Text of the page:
Start your rice bag or corn bag DIY by collecting all your goods. You need flannel fabric, not fleece. You can use any type of flannel you want. You can create the heat package of any size you want, but generally you need less than a quarter of fabric. You also need a filler. For fillings you can use plain white rice or whole fodder corn. You also need thread and fabric scissors as well as a sewing machine. You can technically make these bags by hand, but the process will take considerably longer.
Pro tip: If you are planning a budget, a good way to buy cheap material is to look at Walmart, JoAnn or Hobby Lobby for fabric cuts called fat blocks. These quarterly yard cuts of fabric are usually discounted to just a few dollars. You can also use standard craft scissors instead of sewing scissors if you are trying to save some money. Just make sure you pull your fabric nicely and learned when cutting.
Rice against corn
When you choose your filling you can pick between rice and whole fodder maize. Rice is cheaper and easy to buy in a local grocery store. Rice has a subtle scent and if you want to add essential oils to the bag, the rice is very nice. Whole feed corn can be purchased at agricultural and country stores.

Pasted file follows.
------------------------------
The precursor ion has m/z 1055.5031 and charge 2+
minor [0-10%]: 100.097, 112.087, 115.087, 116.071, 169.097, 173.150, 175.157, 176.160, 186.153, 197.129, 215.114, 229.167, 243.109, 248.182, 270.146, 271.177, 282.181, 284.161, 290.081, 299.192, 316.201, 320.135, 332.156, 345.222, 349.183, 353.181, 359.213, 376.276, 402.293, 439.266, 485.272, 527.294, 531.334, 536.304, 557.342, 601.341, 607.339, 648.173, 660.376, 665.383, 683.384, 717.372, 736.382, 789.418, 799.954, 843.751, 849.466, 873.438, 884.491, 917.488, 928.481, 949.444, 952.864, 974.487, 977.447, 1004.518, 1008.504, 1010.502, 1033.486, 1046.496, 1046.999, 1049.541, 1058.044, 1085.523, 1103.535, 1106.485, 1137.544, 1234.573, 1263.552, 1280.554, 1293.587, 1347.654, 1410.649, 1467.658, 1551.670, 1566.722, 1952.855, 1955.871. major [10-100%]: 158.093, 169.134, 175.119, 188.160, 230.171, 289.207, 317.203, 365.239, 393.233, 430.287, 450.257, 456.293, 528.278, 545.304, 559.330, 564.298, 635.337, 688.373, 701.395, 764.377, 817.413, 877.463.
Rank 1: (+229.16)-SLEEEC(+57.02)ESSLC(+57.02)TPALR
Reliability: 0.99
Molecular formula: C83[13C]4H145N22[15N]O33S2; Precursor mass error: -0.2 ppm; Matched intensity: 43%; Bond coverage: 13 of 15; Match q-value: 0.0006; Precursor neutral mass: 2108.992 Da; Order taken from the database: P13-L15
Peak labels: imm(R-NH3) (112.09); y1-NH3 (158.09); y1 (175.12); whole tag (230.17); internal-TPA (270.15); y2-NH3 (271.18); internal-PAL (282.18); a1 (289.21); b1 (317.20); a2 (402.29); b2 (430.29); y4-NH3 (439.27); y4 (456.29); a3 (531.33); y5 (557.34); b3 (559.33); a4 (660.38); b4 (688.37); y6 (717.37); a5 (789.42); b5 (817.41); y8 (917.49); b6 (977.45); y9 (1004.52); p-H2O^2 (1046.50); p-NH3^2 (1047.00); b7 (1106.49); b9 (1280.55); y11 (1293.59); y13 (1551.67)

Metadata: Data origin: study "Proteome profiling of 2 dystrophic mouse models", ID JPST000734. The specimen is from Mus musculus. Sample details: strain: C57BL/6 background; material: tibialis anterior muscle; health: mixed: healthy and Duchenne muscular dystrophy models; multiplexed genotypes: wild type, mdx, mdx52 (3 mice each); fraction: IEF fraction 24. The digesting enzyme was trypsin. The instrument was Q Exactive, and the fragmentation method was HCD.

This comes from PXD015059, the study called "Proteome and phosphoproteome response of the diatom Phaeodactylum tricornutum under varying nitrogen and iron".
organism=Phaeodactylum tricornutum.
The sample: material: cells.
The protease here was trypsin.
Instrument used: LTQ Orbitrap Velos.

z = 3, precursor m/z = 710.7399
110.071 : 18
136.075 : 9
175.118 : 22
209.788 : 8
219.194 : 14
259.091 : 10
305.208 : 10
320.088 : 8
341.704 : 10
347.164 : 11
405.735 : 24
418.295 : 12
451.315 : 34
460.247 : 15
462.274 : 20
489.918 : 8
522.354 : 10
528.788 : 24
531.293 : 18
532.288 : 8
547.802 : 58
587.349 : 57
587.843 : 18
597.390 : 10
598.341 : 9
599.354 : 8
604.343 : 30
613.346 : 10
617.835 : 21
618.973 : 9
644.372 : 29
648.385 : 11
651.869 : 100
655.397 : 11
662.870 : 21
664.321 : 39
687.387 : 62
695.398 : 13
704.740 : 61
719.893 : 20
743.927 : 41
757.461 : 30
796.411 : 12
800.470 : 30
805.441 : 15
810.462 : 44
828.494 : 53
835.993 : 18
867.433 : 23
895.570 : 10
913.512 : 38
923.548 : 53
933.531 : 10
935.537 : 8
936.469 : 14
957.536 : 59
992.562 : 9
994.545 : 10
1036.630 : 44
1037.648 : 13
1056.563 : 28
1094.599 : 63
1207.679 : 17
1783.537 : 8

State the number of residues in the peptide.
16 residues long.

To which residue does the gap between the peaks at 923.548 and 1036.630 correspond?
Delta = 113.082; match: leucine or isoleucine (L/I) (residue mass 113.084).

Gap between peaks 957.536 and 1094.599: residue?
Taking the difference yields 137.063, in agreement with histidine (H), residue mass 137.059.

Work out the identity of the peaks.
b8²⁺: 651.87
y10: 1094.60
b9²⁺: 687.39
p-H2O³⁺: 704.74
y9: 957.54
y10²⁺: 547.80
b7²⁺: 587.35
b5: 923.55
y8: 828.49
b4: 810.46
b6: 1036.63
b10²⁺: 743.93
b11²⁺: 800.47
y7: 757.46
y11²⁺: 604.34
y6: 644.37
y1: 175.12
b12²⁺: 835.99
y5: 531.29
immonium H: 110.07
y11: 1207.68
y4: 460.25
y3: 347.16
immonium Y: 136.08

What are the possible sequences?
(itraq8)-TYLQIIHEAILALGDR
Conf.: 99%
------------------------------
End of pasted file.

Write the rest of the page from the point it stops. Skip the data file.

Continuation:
Often you have to buy it in bulk. It should give you about fifteen dollars for forty or fifty pounds. This makes corn a good choice if you want to make several bags. Corn tends to keep the heat a little longer and spread it a little more evenly. However, corn has a stronger scent, and although subtle, it is not a scent that everyone likes.
How to make a DIY heat pack
Step 1 – Iro
Start by ironing your fabric. With all sewing projects you help iron your fabric to sew straight and drastically improve the look of the fabric overall. Once you've ironed out, decide what shape you want your final product to be. Think about how you will use it. Small rectangles and squares are popular shapes for these flannel heating packages. Long skinny rectangles are excellent for using the heat pack for headaches and long, thicker rectangles are good for back pain or cramps. Your shape should be determined with use.
Step 2 – Cut out
Once you have decided on the shape, fold the fabric in half and cut the shape you want the final product to be . Use a tape measure to make sure everything is fine and even. When cutting your fabric, make sure it is folded so that there are only three sides you need to sew down.